There have been several references to Hugh’s stay in Belgrade but he himself wrote an article for a VPAAC magazine in June 1972. Colin Young, the editor of the magazine, sent me a copy and I reprint it here.
ATHLETICS IN YUGOSLAVIA
During a stay of nine months in Belgrade, Yugoslavia, 1969-70, I indulged in some athletics with the Red Star club. Members will have heard of this club in connection with European Football, but as in so many continental countries, the club is multi-sport with sections catering for football, swimming, basketball, athletics, etc.
When I was there, Red Star (Crvena Zvezda in Serbo-Croat) had a large incomplete stadium accommodating 100,000 spectators, one reserve football pitch, one blaes training area, and a ramshackle, pre-fabricated changing hut of immediate post-war vintage. The athletics stripping room and its lukewarm spray were shared by the men and the women but not simultaneously. Immediately after I left Yugoslovakia everything changed. A tartan track was laid(one of seven put down by a German firm in July-August 1970) and I imagine the changing facilities were transferred to a more suitable site in the main stadium. So much for my luck.
The athletics section of the club was immensely strong with many high quality athletes including several national record-holders. In 1970 they were the Yugoslav Club Champions, and they would certainly win the British League Championship. If you look at the following list of best performers competing for them in 1970, you will understand why.
10.3, 20.9, 49.0, 1:51.0, 3:46.0, 13:35.0, 27:58.0, 8:52.0, 14.9, 51.8, 7’0″, 13′, 26′, 50′, 62′, 170′, 180′, 235′ and they could put out two sprint relay teams clocking 42.3. With 56.4, I was the fourth fastest in the club in the 400m Hurdles.
Despite the impression given by my description of their dismal changing rooms, Red Star seemed to have plenty of money, enough to lay a tartan athletics track, pay for full time coaches, kit out their members, run training camps in distant localities and also to subsidise the diets of the “heavies” (to augment the usual Yugoslav diet of beans, yoghurt and sour cabbage) and to distribute direct “grants” to their very best athletes.
Dane Korica, who competed against David Bedford at last year’s British Games and later came fourth in both the 5000m and 10000m in Helsinki, received about £20 per month from the club – the same amount as he earned in his job as a motor mechanic. This is quite normal and the Yugoslavs were amazed, almosty disbelieving, when I informed them that the likes of Olympic champion David Hemery got no “grants”. Was their disbelief justified, I would note that I was accused of lying when I told them that in Scotland we had tp pay for our own kit, club membership, travelling expenses and 7/6 per event to enter our own championships.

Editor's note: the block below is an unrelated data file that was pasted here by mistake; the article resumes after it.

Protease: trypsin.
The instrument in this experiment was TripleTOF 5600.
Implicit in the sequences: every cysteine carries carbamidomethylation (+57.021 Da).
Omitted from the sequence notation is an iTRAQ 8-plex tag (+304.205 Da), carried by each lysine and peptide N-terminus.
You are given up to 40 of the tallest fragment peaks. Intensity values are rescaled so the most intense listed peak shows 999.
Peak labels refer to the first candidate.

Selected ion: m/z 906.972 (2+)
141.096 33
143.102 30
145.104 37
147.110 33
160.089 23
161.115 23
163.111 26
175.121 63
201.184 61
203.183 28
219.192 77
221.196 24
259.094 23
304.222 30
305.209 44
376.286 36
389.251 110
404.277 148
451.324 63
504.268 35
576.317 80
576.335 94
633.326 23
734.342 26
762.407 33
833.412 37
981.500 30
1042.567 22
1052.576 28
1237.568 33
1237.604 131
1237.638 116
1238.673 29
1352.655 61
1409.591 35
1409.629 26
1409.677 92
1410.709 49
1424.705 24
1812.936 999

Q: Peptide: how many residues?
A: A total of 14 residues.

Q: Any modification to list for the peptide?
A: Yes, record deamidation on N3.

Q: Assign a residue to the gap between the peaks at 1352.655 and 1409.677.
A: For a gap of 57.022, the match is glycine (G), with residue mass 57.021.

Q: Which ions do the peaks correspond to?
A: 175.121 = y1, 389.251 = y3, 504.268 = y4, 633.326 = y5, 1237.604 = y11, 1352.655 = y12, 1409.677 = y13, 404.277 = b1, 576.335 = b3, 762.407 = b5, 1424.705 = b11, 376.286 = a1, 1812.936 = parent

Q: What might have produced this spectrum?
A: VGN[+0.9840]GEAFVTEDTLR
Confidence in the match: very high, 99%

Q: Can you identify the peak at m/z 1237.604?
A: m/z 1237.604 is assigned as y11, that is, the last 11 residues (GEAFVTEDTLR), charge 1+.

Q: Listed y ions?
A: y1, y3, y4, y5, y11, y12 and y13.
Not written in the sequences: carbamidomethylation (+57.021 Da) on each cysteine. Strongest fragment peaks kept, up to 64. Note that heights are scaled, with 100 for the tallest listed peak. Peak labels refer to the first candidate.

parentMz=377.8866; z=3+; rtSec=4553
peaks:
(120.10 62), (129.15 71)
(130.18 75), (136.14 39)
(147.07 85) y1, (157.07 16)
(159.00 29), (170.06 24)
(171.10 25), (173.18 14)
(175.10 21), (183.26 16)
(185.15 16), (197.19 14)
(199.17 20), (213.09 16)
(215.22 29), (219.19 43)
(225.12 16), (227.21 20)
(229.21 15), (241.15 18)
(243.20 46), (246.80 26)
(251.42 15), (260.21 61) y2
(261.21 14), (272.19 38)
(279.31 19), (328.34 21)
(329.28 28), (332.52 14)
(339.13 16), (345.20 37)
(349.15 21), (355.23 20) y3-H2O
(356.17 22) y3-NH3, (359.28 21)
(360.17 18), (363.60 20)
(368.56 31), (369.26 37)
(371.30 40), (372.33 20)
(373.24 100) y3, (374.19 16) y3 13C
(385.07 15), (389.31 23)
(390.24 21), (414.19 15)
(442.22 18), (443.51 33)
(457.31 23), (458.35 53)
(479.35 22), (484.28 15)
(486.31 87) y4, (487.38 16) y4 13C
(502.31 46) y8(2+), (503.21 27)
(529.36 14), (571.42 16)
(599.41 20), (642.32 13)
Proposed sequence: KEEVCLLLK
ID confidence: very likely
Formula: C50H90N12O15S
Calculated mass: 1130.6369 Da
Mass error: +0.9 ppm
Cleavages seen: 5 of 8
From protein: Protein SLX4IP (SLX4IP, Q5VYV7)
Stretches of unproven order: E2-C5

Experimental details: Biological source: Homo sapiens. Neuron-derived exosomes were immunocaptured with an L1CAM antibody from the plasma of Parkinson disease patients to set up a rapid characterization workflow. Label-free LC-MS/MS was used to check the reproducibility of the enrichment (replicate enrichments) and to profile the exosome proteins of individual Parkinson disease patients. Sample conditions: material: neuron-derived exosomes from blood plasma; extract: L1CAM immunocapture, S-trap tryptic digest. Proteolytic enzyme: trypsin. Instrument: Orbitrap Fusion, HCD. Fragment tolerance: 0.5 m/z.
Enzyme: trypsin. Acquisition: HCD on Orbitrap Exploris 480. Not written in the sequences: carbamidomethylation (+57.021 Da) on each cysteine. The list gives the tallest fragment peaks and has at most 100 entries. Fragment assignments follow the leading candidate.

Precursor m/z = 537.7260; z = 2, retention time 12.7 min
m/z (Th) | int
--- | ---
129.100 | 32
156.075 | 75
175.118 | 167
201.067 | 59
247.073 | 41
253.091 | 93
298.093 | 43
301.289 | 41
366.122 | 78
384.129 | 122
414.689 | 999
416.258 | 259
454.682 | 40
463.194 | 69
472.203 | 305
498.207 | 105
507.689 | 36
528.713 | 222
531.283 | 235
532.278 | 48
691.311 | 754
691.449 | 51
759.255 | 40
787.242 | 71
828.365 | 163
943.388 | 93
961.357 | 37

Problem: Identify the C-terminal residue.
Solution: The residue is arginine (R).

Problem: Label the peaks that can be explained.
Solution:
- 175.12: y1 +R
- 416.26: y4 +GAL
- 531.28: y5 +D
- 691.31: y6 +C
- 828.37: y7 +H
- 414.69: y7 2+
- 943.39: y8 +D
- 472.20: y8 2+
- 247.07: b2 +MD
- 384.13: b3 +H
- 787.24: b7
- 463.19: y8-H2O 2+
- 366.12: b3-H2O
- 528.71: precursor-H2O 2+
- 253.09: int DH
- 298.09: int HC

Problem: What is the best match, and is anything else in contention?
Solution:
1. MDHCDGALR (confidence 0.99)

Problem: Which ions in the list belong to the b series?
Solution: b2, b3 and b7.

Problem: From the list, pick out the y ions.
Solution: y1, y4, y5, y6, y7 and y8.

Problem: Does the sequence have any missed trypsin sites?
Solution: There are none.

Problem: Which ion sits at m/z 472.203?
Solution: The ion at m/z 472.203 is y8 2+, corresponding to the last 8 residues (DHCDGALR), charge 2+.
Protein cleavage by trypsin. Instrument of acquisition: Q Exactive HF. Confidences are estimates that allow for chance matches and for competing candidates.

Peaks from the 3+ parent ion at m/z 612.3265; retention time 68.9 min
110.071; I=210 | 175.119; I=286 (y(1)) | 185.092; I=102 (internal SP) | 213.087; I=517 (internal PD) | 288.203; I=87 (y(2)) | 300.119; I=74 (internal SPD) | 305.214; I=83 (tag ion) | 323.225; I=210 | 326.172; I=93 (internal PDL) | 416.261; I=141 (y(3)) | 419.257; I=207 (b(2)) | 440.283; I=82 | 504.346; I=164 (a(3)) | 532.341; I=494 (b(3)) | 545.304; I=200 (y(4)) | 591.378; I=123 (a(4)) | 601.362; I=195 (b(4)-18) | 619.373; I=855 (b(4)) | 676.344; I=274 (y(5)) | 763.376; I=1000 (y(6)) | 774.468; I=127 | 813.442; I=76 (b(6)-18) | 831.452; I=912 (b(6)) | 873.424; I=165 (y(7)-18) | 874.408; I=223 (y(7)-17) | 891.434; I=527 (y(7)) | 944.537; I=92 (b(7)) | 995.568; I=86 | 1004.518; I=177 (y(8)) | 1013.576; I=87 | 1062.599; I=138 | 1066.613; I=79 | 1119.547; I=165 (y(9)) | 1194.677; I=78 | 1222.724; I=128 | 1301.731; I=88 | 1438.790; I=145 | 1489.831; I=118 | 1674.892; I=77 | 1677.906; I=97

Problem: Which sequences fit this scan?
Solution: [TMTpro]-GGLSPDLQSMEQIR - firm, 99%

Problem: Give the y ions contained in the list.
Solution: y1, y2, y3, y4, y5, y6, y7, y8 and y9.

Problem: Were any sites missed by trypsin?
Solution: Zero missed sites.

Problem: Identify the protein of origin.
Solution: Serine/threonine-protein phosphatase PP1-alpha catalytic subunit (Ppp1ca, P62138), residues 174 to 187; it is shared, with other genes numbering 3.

I trained in the stable of “Chika (uncle) Atsa”, a small refined gentleman who was coach to the national team in throwing events. I found myself among a small group consisting of some first class sprinters (10.5 men) , another 400m hurdler with whom I had great verbal battles, all in good fun, and an assortment of aspiring middle-distance runners, distance runners turned hammer throwers, sprinters turned javelin throwers, and some rather promising girls.
There was a measure of rivalry between the various coaches and their charges.
As to the aspiring athletes mentioned above, I grieved for them, as they trained all winter with us in the nearby parks and in the national Army stadium, venue of the 1962 European Championships, and got no cmpetition when the summer came around. Only the very best athletes are adequately catered for in Yugoslavia. There are no inter-club matches where the less gifted can get a run out. The season for me was as follows:
6th & 13th May – Belgrade clubs meting; 26th & 27th May – Republic of Serbia Clubs Championships (best twelve in the republic in previous local meetings to compete); 30th & 31st June – Yugoslav Clubs Championships(best twelve from republic championship to compete). There were also, after I left, another Yugoslav championship (slightly different from above) and an individual championship. Add to these an international meeting in Belgrade , from which I had to withdraw because of illness, and you will see that the average competent athlete (stop flattering yourself boy!) can expect a total of six races a year. So despite the amount of money poured into the sport. domestic competition is in a poor state.
Victoria Park club members may take heart from the fact that athletics in Yugoslavia where some deal of money is available, is in a worse-off state than athletics in Scotland about whose shortcomings I could preach at length. But I’ll keep the preaching to another article and hope in the meantime that the vagaries of Red Star, Belgrade, have provided interest and amusement.
Hugh wrote that in 1972 and it is of real interest to note that in 1969 the athletes in Yugoslavia were being paid – it is even more eye-opening to see how little competition was available to the athletes.